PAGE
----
Each is a reflection of a core values of the hotel – including curiosity, optimism, courage, independence and confidence.
Guests are encouraged to gaze into the mirrors and decide which of the values matters the most to them.
Each room comes equiped with its own Maxi Bar
This ties into the wider theme of the property – design.
This is very much a property for the elite international traveller, drawing on Klitschko’s personal experience of global hospitality to create something unique.
Nykyforova continues: “We are seeking lifestyle travellers, those who are not in a hurry and wish to see something out of the ordinary.
“Perhaps they have time for champagne for breakfast!”
Indeed, 11 Mirrors was the first member of Design Hotels in the Commonwealth of Independent States.
The organisation receives some 3,000 applications every year, with only ten per cent accepted – bringing huge responsibilities.
Mystery guests arrive frequently to check standards, while the property must abide by a set of criteria outline by the brand.
For those that need convincing, this ensures the hotel maintains international standards.
Mingle with the Kiev elite at 11 Mirrors
Downstairs, the restaurant is small, but perfectly formed.
The cuisine draws from Ukrainian heritage, borscht for example, but gives it a modern, European twist.
Ukrainians make up a small percentage of guests – with prices starting at 6,500 hryvnia, this is easy to understand.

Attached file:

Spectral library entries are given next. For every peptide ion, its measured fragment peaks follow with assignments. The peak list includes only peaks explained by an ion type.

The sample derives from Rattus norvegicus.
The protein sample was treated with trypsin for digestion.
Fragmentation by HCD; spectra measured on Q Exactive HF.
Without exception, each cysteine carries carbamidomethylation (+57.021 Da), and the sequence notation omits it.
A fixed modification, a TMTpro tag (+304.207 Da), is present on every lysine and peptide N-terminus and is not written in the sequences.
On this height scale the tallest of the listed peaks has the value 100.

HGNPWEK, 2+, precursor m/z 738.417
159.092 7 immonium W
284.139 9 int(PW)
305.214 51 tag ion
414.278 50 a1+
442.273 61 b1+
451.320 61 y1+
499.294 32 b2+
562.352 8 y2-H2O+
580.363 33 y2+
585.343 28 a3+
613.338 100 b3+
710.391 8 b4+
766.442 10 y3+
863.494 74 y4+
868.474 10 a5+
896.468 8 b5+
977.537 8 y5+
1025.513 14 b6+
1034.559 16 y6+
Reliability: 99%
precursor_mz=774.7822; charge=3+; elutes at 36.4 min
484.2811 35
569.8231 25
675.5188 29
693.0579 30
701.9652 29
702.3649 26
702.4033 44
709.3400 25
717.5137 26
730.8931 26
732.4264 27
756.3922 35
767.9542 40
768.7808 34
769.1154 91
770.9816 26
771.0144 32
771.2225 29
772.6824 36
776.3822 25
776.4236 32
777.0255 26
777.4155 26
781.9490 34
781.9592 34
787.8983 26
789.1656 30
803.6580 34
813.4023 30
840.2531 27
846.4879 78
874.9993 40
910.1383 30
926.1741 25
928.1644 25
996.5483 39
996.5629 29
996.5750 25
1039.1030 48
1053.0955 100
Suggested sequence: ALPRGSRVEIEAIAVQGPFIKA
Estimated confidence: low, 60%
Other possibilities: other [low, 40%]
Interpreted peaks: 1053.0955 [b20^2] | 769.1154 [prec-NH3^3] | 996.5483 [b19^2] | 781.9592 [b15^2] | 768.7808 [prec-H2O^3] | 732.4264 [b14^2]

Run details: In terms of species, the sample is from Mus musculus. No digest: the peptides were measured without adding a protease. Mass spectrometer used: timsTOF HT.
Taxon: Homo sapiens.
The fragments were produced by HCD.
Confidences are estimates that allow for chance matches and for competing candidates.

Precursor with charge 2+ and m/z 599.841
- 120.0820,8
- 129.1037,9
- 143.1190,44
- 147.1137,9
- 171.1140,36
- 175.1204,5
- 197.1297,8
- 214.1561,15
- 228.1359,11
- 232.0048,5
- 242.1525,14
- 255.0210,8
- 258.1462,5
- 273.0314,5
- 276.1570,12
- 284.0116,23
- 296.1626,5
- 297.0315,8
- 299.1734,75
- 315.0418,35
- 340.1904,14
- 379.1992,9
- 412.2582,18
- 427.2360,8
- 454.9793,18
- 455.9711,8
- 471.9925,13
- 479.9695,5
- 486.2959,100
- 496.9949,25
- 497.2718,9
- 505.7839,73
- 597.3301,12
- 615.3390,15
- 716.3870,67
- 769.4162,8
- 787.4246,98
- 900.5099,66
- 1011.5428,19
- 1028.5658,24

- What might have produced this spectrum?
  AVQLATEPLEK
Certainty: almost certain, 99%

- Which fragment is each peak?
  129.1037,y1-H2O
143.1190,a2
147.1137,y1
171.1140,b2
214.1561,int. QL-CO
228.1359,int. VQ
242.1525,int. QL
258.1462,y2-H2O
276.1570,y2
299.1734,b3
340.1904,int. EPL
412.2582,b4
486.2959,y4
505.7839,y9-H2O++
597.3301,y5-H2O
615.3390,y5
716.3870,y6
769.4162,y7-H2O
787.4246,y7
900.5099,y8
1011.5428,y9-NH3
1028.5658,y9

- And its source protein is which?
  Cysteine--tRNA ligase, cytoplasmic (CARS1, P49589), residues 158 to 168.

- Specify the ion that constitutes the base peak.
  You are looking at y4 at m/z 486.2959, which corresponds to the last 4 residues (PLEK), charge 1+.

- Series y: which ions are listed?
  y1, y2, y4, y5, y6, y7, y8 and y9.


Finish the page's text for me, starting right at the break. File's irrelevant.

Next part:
Instead it is very much an international clientele.
During my visit the restaurant welcomed mainly American guests, with the odd Brit, German, and Israeli thrown in.
Indeed, Wladimir’s older brother, Vitali, who currently serves and the popular mayor of Kiev, can sometimes be spotted sitting here on the first floor of the hotel, gazing out on his city.
“This is a property for the creative classes from all countries,” adds Nykyforova.
This, it transpires, includes Russians, who one might assume would not be welcome given the political situation in Crimea and the Donbas region.
But, while there are currently no direct flights from the eastern neighbour, Russian guests remain welcome at the hotel.
In this respect 11 Mirrors remains a-political, catering to a global lifestyle elite, without regard for nationality.
Wladimir Klitschko played a key role in the creation of 11 Mirrors
There is no gym or spa at the property – which is perhaps a little odd for a hotel owned by a boxer – but 11 Mirrors seeks to compensate with ‘jogging maps’, which showcase some of the more famous sites in the surrounding streets.
Within just five minutes run, guests can catch a glimpse of St. Volodymyr’s Cathedral, the Golden Gates and Maidan Square, sight of the Euromaiden protests that shook the country in 2014.
I took the chance to visit the National Opera of Ukraine, which is literally on the doorstep, to catch a high-quality performance of Giacomo Puccini’s Tosca.
With tickets in the front few rows starting at £13 – it proved impossible to resist.
Back at 11 Mirrors, Nykyforova reveals the hotel claims no star rating, arguing it does not view itself in that way.
She concludes: “This is a new kind of hotel.
“Many travellers are tired of the gold-plated feel of luxury hotels; with offer something different, luxury, but far less boring!”
11 Mirrors sits at the heart of Kiev, capital of Ukraine
The 11 Mirrors Design Hotel is an independent hotel with the strong sense of style.
The property is ideally located in the very heart of old Kyiv, on Bohdana Khmelnytskogo Street, just a few meters from the National Opera House, as well as major business and leisure areas.
Find out more on the official website.